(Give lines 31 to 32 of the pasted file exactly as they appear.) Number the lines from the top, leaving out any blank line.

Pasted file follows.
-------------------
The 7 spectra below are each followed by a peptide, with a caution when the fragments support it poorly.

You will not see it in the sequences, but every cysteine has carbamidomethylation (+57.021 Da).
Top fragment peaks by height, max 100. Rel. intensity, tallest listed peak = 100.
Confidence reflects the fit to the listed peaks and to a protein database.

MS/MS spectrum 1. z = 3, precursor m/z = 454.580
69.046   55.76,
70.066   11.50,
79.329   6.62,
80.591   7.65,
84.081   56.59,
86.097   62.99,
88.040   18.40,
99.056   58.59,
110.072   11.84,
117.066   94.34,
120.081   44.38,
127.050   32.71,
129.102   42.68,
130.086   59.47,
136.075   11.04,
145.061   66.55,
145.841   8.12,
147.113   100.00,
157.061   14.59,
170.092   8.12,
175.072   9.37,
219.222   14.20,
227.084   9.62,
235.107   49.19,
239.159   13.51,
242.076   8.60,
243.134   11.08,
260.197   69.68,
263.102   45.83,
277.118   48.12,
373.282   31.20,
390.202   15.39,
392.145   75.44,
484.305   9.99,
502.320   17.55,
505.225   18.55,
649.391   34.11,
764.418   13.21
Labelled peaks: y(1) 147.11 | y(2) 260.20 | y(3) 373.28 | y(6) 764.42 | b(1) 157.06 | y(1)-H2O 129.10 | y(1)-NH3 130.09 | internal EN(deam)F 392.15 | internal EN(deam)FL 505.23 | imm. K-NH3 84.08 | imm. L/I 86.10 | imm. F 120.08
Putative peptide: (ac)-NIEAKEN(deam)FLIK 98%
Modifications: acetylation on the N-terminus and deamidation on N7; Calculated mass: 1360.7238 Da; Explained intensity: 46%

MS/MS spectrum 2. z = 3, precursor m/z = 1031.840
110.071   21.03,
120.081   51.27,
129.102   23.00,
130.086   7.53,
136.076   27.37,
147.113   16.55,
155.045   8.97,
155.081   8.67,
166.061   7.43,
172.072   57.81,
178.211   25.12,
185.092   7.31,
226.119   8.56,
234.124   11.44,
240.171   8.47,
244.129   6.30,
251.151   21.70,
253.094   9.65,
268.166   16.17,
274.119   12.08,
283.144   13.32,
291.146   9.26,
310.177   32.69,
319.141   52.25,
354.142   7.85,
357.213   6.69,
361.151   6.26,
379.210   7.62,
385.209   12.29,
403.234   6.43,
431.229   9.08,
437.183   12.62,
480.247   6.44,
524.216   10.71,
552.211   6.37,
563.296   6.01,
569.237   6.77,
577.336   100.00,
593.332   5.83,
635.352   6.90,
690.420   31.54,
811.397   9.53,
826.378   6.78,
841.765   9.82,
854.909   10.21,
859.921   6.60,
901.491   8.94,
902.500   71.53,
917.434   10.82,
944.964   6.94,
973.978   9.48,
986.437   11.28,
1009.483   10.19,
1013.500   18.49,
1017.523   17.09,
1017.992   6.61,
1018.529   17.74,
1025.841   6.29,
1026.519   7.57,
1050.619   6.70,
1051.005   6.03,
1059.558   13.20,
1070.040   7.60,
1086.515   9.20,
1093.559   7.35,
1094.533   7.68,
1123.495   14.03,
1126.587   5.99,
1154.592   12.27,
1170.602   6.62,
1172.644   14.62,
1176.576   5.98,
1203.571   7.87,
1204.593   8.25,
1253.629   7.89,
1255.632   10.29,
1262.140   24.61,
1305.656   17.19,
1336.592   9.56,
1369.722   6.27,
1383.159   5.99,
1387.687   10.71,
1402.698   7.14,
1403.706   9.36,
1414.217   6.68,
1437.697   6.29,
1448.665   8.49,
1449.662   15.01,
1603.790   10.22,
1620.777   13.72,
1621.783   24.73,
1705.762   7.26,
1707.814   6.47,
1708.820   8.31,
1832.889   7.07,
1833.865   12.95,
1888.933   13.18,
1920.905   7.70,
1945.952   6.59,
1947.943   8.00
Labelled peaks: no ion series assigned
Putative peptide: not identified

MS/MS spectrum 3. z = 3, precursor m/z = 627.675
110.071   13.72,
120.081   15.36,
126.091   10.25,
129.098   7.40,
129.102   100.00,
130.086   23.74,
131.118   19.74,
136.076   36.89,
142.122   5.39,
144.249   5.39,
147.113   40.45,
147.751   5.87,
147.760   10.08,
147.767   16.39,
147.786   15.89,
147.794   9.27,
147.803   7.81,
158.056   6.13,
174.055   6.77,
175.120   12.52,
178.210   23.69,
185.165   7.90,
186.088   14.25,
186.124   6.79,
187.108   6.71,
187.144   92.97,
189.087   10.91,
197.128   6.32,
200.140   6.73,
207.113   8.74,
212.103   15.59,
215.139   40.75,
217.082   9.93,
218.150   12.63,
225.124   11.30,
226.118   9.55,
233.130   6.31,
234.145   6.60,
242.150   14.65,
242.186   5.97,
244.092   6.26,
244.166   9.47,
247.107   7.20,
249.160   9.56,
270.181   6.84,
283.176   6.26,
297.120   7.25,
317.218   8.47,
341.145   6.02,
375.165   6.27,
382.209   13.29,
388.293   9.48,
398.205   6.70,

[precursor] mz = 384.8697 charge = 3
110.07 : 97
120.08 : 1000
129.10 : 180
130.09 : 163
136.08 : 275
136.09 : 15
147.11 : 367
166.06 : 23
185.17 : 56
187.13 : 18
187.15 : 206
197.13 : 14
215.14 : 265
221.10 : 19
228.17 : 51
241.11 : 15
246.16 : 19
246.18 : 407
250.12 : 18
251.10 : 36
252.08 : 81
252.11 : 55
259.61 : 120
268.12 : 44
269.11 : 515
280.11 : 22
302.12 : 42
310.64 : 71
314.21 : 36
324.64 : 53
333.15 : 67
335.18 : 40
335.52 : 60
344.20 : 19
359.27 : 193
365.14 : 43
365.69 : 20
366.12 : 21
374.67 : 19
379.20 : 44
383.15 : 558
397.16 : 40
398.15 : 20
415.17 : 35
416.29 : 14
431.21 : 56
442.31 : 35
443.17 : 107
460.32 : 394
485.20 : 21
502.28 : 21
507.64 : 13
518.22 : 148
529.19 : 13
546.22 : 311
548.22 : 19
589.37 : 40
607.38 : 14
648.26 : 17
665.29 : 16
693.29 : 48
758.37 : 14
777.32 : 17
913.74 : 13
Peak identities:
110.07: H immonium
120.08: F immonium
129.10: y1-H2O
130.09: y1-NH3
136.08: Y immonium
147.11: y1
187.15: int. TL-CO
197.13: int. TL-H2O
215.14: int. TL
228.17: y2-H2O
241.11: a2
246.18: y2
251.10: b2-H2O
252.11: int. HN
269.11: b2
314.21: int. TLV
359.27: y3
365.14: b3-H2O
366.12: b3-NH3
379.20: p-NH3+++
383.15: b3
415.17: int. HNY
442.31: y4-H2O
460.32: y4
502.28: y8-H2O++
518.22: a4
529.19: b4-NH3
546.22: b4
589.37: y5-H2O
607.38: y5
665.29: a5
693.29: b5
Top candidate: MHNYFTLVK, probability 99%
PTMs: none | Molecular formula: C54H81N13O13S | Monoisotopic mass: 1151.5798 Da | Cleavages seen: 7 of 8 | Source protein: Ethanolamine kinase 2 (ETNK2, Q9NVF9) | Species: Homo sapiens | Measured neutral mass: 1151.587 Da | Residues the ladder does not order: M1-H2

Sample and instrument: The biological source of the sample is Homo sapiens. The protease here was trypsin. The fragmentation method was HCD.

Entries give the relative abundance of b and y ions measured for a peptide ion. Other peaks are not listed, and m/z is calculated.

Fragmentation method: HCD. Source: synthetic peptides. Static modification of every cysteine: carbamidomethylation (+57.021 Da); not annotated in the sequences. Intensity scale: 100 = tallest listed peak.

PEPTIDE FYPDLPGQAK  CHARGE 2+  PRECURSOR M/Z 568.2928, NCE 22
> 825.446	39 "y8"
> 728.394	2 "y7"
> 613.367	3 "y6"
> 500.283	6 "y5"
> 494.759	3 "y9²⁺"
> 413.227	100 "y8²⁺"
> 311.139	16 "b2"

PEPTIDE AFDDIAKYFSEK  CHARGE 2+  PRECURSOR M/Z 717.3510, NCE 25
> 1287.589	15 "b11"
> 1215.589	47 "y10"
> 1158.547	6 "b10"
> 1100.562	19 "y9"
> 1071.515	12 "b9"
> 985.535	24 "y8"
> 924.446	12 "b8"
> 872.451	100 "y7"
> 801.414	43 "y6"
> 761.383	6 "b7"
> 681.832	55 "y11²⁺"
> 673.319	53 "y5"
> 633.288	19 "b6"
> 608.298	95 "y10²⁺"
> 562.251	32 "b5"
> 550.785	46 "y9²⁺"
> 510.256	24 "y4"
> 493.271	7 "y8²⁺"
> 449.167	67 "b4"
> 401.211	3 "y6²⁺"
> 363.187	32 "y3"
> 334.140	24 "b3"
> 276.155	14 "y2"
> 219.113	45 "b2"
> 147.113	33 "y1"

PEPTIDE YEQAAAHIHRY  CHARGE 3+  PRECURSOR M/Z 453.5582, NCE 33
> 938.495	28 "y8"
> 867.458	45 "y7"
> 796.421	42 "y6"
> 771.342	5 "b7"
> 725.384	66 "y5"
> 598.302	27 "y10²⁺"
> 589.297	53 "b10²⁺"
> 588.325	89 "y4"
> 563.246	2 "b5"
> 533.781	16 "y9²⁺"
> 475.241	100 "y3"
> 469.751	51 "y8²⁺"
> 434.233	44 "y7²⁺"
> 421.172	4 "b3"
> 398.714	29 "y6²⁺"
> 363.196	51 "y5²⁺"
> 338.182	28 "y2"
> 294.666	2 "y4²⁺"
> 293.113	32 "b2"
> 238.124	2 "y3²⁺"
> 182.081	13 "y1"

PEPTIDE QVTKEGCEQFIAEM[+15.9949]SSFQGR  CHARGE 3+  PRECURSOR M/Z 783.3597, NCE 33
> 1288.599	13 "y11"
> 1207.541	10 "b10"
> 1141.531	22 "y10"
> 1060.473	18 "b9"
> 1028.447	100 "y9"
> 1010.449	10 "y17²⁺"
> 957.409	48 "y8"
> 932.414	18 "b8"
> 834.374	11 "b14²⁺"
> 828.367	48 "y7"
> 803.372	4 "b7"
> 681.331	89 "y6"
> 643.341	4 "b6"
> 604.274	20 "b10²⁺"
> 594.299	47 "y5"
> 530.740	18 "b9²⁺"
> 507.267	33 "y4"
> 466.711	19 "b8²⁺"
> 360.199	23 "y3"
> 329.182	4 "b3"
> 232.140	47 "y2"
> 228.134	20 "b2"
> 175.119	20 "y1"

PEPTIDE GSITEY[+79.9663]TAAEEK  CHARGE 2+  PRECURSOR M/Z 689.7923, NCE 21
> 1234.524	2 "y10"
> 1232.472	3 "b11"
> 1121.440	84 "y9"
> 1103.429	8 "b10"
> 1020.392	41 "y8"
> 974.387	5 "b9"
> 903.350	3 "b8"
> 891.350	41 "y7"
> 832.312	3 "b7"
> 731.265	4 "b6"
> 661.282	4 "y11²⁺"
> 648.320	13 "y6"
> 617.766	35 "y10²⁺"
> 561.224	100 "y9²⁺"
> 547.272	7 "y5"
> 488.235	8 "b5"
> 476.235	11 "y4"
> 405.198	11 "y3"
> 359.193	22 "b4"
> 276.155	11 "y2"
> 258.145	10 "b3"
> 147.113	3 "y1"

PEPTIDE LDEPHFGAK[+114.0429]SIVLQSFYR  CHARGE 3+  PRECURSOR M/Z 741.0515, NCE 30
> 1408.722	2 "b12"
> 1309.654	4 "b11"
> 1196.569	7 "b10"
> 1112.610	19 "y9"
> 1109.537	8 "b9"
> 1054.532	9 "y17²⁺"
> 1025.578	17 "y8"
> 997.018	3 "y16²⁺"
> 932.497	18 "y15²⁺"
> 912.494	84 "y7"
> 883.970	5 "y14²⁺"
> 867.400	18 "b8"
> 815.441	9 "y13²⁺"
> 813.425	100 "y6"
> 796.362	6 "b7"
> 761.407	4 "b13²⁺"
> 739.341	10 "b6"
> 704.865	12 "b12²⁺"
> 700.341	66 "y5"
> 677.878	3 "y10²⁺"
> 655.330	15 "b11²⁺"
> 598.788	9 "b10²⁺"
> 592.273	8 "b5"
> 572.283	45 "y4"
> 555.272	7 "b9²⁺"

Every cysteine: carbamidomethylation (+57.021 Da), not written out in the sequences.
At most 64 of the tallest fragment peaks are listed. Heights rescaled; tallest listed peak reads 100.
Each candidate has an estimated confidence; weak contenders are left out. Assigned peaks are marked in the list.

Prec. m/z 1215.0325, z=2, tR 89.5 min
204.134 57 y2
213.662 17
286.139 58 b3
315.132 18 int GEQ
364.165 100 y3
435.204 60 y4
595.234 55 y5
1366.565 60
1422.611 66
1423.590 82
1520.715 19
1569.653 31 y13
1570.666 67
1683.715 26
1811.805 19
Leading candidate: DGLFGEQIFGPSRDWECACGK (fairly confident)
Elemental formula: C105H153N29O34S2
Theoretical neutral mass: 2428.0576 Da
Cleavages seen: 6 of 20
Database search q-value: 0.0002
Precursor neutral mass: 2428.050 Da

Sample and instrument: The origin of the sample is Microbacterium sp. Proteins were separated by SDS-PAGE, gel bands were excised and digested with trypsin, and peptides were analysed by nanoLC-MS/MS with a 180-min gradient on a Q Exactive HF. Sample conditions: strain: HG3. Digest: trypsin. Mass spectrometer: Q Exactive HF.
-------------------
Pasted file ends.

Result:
242.076   8.60,
243.134   11.08,